Since mosquitoes lay their eggs in stagnant water, all the standing water in her backyard created delightful breeding opportunities for these bothersome insects. I learned that certain species of mosquitoes only need a capful of water to breed. Furthermore, the existing plant material (shrubs, trees, ground cover with weeds) was thick and offered plenty of cover to mosquitoes. This allowed them to hide and avoid the sun during their daily activities.

So, when spring rolled around, we wanted to be ready and prevent any mosquito breeding sites. We took down the tarps, disposed of any objects holding rainwater, and we regraded to level out the sunken areas and prevent water accumulation. We also had that same landscape contractor prune, clean up, and haul away all debris. That season, we noticed remarkably low numbers of mosquitoes buzzing in our ears and biting us.

Harley Grandone

Protect Yourself from Mosquitoes

To protect you and your loved ones, including your furry companions, from mosquito-borne diseases, it is vital to take necessary precautions. Know what attracts mosquitoes to help you protect your family and your furry friends from these dangerous pests.

worker installing mosquito net screen
Worker installing Window Screen
Photo Credit: ronstik / Canva Pro / License

What Attracts Mosquitoes

Mosquitoes are attracted to various factors such as odors, heat, and even your blood type. Understand what attracts mosquitoes to reduce the risk of bites and the diseases they spread.

  • Carbon dioxide: Mosquitoes are drawn to the carbon dioxide exhaled by humans and animals.
  • Lactic acid: Released in our sweat, the scent attracts mosquitoes.
  • Sweet smells: Perfumes, scented lotions, and floral fragrances, plus beverages like soda or beer, will also attract mosquitoes.
  • Body heat: Mosquitoes often gravitate toward people with a high body temperature.
  • Blood type: According to a 2004 study, some mosquitoes were more attracted to people with type O blood than others.
  • Clothing colors: Mosquitoes can see contrasting or dark-colored clothes the best.
  • Movement: These pests track movement as it signals a potential victim to the mosquito.

Protect Yourself

It is essential to protect yourself to prevent mosquito bites. Here are a few tips if you want to avoid being a mosquito’s late-night snack:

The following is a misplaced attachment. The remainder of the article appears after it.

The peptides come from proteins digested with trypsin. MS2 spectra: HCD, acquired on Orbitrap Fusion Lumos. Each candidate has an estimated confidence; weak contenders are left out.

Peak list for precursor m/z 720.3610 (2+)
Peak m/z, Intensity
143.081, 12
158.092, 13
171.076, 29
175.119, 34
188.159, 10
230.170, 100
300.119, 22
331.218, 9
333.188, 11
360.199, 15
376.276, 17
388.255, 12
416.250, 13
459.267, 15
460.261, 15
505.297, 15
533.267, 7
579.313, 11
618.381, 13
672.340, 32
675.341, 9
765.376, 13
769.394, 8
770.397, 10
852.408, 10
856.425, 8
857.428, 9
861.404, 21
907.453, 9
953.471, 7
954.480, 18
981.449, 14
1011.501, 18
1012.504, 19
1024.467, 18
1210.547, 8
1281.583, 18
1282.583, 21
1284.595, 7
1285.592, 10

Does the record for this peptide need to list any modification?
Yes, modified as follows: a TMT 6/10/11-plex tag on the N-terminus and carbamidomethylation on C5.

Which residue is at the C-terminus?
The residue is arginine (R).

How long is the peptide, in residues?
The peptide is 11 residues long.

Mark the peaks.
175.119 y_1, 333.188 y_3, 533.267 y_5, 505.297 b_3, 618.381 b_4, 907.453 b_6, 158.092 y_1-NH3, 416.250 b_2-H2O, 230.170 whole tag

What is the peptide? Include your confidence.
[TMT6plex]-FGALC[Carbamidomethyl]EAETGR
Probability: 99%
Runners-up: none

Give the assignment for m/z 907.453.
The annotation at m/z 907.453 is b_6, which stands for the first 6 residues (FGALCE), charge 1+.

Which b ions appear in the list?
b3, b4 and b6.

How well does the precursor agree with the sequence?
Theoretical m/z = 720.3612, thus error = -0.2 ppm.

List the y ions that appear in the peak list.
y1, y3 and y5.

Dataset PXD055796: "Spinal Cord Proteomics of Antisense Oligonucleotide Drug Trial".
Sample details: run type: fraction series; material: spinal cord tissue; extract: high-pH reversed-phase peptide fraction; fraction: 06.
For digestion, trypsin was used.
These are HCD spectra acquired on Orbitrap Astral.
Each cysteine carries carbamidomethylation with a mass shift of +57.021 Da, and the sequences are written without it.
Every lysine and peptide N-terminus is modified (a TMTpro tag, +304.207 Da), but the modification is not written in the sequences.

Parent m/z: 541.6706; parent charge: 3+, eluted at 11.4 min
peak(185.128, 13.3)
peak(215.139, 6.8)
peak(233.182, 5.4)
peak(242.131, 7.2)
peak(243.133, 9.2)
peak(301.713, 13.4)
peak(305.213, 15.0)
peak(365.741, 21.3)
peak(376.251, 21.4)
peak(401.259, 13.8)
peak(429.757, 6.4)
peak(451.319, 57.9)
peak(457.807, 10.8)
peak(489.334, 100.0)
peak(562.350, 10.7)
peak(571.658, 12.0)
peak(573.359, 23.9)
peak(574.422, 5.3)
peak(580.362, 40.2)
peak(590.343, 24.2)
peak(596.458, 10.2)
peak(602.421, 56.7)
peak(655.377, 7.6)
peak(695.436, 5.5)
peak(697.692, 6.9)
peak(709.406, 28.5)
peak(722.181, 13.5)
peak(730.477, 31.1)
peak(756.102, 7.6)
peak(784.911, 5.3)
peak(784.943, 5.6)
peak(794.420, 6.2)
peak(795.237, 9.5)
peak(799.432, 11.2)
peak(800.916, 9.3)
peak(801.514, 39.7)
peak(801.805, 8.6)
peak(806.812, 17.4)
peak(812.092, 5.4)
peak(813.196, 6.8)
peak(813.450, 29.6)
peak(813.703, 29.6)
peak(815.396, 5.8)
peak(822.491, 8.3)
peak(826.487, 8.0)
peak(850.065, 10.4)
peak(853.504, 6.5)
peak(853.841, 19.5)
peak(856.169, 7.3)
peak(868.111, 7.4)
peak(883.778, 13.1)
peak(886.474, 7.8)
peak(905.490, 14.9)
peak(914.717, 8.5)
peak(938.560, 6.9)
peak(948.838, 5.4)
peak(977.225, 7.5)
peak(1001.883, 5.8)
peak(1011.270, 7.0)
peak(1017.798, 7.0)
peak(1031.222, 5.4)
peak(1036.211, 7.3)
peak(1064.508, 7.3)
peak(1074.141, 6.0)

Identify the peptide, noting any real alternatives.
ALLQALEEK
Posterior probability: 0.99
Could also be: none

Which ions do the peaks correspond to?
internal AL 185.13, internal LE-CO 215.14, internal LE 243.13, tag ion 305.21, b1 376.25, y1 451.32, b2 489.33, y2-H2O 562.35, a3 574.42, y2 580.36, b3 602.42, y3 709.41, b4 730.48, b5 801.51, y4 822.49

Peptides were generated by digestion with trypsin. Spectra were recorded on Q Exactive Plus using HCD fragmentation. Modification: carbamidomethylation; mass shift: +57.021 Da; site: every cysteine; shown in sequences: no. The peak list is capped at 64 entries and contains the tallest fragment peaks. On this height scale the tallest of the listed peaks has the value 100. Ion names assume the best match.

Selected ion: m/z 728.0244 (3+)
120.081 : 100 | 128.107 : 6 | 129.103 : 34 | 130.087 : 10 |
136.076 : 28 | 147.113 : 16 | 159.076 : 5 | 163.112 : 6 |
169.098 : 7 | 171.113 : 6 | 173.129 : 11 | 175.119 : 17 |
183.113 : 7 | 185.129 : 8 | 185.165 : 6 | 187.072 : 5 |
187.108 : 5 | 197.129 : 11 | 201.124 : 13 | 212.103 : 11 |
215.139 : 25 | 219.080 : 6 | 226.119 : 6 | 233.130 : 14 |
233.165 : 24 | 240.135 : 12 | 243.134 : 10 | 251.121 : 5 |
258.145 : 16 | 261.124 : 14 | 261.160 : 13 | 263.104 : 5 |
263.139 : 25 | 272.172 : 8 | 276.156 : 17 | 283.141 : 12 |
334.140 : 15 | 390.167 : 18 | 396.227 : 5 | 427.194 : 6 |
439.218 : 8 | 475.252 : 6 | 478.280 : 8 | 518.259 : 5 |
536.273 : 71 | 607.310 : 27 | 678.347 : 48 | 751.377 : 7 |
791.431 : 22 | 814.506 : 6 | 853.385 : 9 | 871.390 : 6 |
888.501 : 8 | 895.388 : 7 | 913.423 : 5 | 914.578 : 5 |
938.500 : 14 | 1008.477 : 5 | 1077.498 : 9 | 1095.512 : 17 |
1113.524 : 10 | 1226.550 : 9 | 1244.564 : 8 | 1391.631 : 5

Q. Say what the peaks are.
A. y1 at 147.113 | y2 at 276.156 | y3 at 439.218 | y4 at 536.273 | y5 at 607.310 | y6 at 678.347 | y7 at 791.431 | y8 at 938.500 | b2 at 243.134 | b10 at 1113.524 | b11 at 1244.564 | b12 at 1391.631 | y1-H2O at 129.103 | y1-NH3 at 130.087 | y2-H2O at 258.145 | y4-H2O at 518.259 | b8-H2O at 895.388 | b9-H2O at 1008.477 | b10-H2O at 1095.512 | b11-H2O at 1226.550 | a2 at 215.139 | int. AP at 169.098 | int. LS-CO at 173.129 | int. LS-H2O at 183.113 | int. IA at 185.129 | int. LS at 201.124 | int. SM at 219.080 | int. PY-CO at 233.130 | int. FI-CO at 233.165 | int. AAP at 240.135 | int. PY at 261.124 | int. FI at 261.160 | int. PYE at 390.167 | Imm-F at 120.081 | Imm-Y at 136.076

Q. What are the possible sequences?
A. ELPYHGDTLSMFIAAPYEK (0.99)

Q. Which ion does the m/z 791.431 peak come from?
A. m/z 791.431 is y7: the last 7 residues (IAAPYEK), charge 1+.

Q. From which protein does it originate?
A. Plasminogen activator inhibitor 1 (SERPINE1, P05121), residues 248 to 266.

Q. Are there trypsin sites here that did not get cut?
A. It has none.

• Stay indoors at peak hours: It’s best to stay inside at dawn and dusk when mosquitoes are most active. Use a repellent if you need to be outdoors at these times.
  • Wear protective clothing: Using long-sleeved shirts and pants to cover your skin is best. Mosquitoes can bite through clothing that fits tightly or has a loose weave. Opt for light colors over dark clothing or contrasting colors.
  • Use mosquito repellent: Apply one of the best mosquito repellents on any exposed skin. Choose an insect repellent that contains DEET or picaridin. If you prefer an alternative to these chemicals, use a natural mosquito repellent with oil of lemon eucalyptus or IR3535.
  • Install window screens: Screens on windows and doors will keep mosquitoes out of your home. Replace or repair any damaged screens before mosquito season hits.
  • Use mosquito nets: Ensure your mosquito net is in good condition, secure, and covers the space well. Use these nets around the patio or for effective mosquito control while camping.

Protect Your Pets

Mosquitoes can pose a significant threat to pets by transmitting various diseases to our furry friends. When mosquitoes bite dogs, the primary danger is heartworms, which are often fatal if left untreated. Take the following steps to save your pup and protect your feline friends from mosquito bites.

  • Limit outdoor time: Keep your pets inside during dusk and dawn when mosquitoes are out hunting.
  • Use pet-safe repellents: Apply a cat or dog mosquito repellent to your pet, or use a mosquito-repelling pet collar.
  • Change water bowls: Regularly clean and change the water in outdoor pet bowls to prevent larvae from growing.
  • Use a screened-in area: Keep your pets in a screened space to prevent mosquitoes from biting them.
  • Check with your vet: Make sure your pet is up to date on heartworm preventative, or get them tested to start treatment to save you and your pet the heartbreak later.

FAQ: Mosquitoes

How Long do Mosquitoes Live?

Male mosquitoes generally live for about a week, while females can live for several weeks. How long mosquitoes live varies depending on the mosquito species, sex, and environmental conditions.

Do All Mosquitoes Carry Diseases?

No, not all mosquitoes carry diseases. However, it is vital to take precautions to prevent mosquito bites, as some species of mosquitoes can transmit West Nile virus, dengue fever, malaria, and Zika virus. 

How Can I Tell if I Have a Mosquito Problem?

If you notice an increase in mosquitoes, especially during dusk and dawn, or find mosquito larvae in standing water sources around your yard, you may have an impending infestation. Use the above tips to prevent mosquitoes from breeding in your yard.

When to Call a Pro

To protect yourself and your family from pesky bloodsuckers, prevent mosquitoes from breeding in your yard. Follow these simple steps to enjoy your time outdoors without worrying about mosquito bites or the diseases they carry. 

If you need professional treatment for your mosquito problems, Pest Gnome can connect you with the best pest control experts in your area.

Main Image Credit: GiovanniSeabra / Canva Pro / License

Raven Wisdom

Raven Wisdom is a writer with a passion for pest control, gardening, sustainable living, and making a positive impact in the world. When she's not defending her garden from critters in the wilds of West Texas, Raven can be found writing, wrangling two kids in a neurodivergent family, and supporting her local animal rescues.